The Dangers of Sneezing – From Thrown Out Bowel to Ruptured Trachea

The photo shows a woman about to sneeze and holding a tissue in her hand.

When you imagine the kind of accident where a person’s intestines explode out of their body, you might think of a gruesome stabbing or a horrific car crash. You probably wouldn’t imagine that something as mundane and innocuous as a sneeze would cause this kind of horrific injury, but that’s exactly what happened to a Florida man earlier this month.

The man had recently undergone abdominal surgery and was suffering from wound dehiscence, with his surgical scar not healing properly. While eating breakfast, the man first sneezed and then began to cough. He felt pain and a wet feeling in his lower abdomen, but discovered that several loops of his intestine had burst through his unhealed wound.

The man was rushed to hospital for emergency surgery, during which his intestines were placed back into his abdomen.

Sneezing is normally a protective mechanism that keeps potentially harmful things, such as dust, bacteria and viruses, out of our respiratory system. The process is controlled by the so-called “sneeze center” in the medulla of the brain (which controls autonomic functions, including breathing). It is activated by the presence of irritants in the lining of the nose and airways, which send impulses to the center.

The response is a closing of your eyes, throat, and mouth as your chest muscles contract, compressing your lungs and pushing air out of your respiratory system. This forces whatever caused the response to “exit” from your system at an impressive speed, in some cases up to 15.9 m/s (35 mph).

But despite the benefits of a good sneeze, it can sometimes carry a greater risk of injury than most people realize.

For example, a violent sneeze can cause the lungs to bulge through the intercostal muscles between the ribs, usually at a weak point. This is most often the result of morbid obesity, chronic obstructive pulmonary disease, diabetes, or smoking.

There are also known cases of sneezing tearing the delicate tissues of the lungs. This occurs when air with higher pressure escapes deep in the lungs into the space between the chest and the lung, causing this air to compress the lung on one or both sides of the chest.

The lungs aren’t the only thing that can rupture. There have been reports of people rupturing the delicate lining of their brain through sneezing, leading to a subarachnoid hemorrhage (a type of stroke) that can be fatal if not diagnosed and treated promptly.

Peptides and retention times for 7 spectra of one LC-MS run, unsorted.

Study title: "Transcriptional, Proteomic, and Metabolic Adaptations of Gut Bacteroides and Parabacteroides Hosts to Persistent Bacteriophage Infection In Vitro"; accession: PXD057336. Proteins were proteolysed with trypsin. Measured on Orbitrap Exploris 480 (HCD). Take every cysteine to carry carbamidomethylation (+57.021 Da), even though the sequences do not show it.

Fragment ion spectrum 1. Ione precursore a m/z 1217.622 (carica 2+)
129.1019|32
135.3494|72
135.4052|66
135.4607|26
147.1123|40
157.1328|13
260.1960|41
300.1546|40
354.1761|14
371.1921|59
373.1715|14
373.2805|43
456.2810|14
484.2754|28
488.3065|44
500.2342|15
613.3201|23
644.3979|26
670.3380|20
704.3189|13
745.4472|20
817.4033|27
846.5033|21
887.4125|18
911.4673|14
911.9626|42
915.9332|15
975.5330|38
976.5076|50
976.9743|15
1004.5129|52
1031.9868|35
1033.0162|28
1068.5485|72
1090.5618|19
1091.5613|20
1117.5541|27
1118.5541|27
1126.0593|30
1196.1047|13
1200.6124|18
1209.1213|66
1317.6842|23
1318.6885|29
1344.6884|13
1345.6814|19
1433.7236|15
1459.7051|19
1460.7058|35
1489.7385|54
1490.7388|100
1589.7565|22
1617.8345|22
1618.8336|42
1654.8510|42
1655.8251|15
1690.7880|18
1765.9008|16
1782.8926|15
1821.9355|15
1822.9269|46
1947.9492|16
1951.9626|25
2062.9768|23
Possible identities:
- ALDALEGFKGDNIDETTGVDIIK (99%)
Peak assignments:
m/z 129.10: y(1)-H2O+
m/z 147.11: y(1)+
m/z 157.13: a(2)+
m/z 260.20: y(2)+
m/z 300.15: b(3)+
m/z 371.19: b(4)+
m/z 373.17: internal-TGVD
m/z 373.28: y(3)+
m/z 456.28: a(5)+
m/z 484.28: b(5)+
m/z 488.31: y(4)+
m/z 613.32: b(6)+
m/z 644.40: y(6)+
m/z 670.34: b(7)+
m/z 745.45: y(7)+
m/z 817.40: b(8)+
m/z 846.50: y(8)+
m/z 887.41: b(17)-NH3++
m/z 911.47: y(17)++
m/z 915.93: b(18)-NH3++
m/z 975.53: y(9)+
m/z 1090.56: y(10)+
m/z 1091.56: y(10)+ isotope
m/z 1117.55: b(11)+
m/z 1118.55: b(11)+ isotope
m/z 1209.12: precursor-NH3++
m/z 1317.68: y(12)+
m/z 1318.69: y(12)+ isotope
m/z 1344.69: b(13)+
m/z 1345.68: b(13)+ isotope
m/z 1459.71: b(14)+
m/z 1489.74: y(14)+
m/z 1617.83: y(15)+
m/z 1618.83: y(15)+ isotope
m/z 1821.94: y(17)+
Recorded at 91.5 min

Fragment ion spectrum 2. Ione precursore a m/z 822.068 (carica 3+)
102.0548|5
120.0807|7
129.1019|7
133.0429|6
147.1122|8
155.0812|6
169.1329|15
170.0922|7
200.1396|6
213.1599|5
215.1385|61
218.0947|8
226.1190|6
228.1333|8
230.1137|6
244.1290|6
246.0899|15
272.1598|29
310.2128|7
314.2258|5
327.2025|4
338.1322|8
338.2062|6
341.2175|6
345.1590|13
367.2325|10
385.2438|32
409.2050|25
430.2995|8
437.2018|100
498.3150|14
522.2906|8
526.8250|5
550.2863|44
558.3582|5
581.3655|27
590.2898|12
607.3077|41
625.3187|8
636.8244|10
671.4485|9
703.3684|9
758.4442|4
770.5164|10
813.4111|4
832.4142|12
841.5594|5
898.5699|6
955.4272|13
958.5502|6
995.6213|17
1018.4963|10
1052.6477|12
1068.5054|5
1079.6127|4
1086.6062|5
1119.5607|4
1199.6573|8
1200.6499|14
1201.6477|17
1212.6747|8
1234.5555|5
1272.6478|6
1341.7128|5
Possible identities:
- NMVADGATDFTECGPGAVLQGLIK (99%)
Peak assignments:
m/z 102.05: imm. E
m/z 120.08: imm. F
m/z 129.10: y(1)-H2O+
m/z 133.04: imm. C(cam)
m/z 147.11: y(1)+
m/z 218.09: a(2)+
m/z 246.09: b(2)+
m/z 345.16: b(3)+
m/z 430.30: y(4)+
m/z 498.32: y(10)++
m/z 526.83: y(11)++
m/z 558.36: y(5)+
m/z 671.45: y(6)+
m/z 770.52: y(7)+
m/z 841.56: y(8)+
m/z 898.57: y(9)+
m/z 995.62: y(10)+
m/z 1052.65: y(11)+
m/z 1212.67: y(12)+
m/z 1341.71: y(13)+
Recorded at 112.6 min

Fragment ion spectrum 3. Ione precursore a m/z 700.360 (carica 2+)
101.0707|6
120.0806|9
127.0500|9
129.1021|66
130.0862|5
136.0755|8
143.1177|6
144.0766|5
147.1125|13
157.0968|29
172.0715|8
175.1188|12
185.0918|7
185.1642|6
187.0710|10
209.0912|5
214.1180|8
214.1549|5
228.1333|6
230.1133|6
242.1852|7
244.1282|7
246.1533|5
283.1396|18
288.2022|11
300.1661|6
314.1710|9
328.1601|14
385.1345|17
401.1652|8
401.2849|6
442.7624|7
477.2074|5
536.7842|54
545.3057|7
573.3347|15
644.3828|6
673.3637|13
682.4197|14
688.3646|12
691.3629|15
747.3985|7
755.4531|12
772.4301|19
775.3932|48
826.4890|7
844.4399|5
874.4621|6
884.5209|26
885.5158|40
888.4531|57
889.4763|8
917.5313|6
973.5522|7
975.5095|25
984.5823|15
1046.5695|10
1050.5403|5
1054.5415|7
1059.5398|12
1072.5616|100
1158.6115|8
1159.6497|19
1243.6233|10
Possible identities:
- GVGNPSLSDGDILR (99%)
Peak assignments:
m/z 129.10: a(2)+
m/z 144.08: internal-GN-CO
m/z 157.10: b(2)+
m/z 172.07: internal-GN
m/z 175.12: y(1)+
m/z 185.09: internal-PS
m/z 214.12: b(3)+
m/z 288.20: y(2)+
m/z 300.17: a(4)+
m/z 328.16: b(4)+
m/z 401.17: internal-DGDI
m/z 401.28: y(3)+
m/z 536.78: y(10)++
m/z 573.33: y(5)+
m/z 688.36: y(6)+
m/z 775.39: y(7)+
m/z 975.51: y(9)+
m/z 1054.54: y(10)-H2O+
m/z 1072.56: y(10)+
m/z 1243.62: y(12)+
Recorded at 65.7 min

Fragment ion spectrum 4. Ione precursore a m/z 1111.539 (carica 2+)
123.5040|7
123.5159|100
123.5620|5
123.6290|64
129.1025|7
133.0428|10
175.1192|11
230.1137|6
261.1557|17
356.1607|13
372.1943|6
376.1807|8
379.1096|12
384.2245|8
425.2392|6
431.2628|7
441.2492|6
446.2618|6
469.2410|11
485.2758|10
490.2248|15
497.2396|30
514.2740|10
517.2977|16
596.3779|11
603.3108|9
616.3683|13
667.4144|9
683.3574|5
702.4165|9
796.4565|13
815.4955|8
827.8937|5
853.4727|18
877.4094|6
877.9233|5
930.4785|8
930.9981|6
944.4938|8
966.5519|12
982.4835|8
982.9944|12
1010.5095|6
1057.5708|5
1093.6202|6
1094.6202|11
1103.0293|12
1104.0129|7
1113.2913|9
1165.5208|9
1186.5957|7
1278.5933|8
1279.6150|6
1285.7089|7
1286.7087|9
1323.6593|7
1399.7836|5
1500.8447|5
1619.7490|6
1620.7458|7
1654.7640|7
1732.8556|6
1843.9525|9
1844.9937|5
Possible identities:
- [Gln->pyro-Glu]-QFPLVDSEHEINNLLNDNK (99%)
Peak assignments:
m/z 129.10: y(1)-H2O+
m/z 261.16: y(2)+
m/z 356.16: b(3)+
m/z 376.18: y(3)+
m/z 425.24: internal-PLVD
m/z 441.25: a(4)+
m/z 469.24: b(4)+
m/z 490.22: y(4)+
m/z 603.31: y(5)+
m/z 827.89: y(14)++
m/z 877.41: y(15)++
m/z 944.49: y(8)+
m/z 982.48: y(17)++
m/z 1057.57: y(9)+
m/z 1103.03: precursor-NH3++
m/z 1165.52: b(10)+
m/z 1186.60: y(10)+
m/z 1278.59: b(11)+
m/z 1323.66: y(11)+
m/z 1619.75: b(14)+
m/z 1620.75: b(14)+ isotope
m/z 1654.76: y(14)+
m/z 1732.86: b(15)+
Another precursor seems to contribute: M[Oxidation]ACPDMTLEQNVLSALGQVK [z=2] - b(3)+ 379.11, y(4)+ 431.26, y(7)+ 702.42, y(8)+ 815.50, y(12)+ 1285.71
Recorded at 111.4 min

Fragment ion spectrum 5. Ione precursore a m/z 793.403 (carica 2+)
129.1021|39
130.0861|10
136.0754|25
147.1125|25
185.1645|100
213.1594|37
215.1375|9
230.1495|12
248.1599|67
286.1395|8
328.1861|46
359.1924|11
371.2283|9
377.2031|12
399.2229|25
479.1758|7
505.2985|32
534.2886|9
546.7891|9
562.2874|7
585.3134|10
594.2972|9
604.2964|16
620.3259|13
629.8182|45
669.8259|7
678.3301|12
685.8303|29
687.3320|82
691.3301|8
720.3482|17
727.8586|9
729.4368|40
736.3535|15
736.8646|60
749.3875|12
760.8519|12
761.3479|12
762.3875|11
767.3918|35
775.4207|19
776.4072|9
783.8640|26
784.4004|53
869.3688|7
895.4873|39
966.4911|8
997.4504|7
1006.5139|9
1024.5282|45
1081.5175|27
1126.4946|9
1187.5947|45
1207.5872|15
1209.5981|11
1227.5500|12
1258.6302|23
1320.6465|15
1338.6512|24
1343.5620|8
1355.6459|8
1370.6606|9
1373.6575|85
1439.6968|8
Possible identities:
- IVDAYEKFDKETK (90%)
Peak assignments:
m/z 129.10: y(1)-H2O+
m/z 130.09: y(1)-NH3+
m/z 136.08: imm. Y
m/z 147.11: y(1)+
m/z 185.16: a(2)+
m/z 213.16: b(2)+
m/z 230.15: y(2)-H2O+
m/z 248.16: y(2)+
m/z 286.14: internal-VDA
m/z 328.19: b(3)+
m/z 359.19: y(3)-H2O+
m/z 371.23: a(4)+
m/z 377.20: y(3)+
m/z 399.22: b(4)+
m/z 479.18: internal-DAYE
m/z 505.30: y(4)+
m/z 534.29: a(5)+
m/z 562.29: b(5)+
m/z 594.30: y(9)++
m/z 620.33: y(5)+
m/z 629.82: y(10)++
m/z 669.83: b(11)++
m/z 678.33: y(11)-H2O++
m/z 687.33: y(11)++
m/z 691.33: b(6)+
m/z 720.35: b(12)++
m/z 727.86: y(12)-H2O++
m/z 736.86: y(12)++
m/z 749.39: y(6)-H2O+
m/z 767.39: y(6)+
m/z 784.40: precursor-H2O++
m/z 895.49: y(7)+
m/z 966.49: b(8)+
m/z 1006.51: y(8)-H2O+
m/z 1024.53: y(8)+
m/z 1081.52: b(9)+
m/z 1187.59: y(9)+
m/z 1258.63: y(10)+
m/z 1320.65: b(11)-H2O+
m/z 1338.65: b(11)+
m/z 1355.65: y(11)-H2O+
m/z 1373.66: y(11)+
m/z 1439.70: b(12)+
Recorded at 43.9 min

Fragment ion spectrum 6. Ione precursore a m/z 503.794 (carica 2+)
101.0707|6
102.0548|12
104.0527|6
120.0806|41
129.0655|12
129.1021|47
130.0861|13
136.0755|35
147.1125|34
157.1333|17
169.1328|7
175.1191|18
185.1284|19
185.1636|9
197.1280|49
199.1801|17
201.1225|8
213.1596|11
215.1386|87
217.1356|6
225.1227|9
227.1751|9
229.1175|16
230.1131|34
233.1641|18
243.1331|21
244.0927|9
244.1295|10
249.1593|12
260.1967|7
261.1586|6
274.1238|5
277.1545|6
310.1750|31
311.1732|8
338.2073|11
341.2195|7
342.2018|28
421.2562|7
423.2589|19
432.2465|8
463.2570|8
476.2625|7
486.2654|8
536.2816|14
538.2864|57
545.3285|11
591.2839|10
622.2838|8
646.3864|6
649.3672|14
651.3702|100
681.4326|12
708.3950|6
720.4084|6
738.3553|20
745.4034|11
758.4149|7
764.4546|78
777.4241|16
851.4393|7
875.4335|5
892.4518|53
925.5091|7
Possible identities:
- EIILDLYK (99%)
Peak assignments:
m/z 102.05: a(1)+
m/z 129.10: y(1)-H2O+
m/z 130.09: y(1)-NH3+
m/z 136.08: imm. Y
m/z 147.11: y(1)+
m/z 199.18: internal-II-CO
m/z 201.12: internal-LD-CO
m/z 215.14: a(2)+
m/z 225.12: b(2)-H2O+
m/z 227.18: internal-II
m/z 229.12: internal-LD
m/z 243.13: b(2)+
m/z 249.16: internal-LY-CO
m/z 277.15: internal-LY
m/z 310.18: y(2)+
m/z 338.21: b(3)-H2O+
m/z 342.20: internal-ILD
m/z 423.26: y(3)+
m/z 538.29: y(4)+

Even if you don’t tear this delicate mucous membrane, a sneeze can still affect the brain. There are reports of people experiencing weakness on one side of the body or vision problems after a sneeze.

Sneezing increases blood pressure, which can lead to other serious injuries to the blood vessels. There have been cases of aortic dissection from sneezing, where the force of a sneeze tears the layers of the aorta (the main artery that carries oxygenated blood throughout the body) and causes blood to burst between the layers. If untreated, mortality within 48 hours of the event is 50 percent.

While it’s fairly common to injure your back while sneezing, it’s not the only musculoskeletal injury that can happen. There are case reports of people breaking the bones around their eye from sneezing. This type of fracture, called a blowout fracture, is usually caused by blunt force trauma, often from a golf, tennis, or baseball game to the eye.

The tiny bones of the ear can break after a sneeze, causing hearing loss. Dental implants have been known to dislodge themselves in other areas of the face from a forceful sneeze.

The increased pressure caused by sneezing can cause fluid to escape from the body, especially urine from the bladder. This is most commonly seen in people with weak pelvic floor muscles, usually caused by pregnancy, childbirth, obesity, menopause, and physical trauma or nerve damage.

Don’t hold it

Given the potential injury a sneeze can cause, you might think it’s better to hold in your sneeze.

But even that isn’t safe to do. In 2023, a Scottish man held in a sneeze by closing his mouth and holding his nose. This resulted in the rupture of his windpipe. By closing off his airway, the pressure generated by the sneeze was able to build up in the respiratory tract, sometimes as much as 20 times the pressure normally seen in the respiratory tract. But this energy has to go somewhere, so it is usually absorbed by the tissues.

Others have broken bones in their faces from holding in a sneeze, damaged larynxes, and torn chest tissue that protects their lungs.

Fortunately, there is one injury that cannot possibly be caused by a sneeze. Have you ever been told that if you sneeze with your eyes open, they will pop out? Fortunately, that is just a myth. This is because your eyes are held in place by muscles and a nerve that keeps them in place. Not to mention that the airways in our respiratory system have no connection to your eyeballs or eye sockets.

Our bodies are well adapted for sneezing, so you probably don’t have to worry about injury since much of this damage only occurs in very rare cases. But if you’re someone like Donna Griffiths (who has the longest recorded sneeze, which lasted 976 days of nose-clearing) or Yi Yang (who has the loudest recorded sneeze at 176 decibels, the equivalent of a rocket taking off), you may be at greater risk for damage.The conversation

Adam Taylor, Professor and Director of the Clinical Anatomy Learning Centre, Lancaster University. This article is republished from The Conversation under a Creative Commons license. Read the original article.

Leave a Comment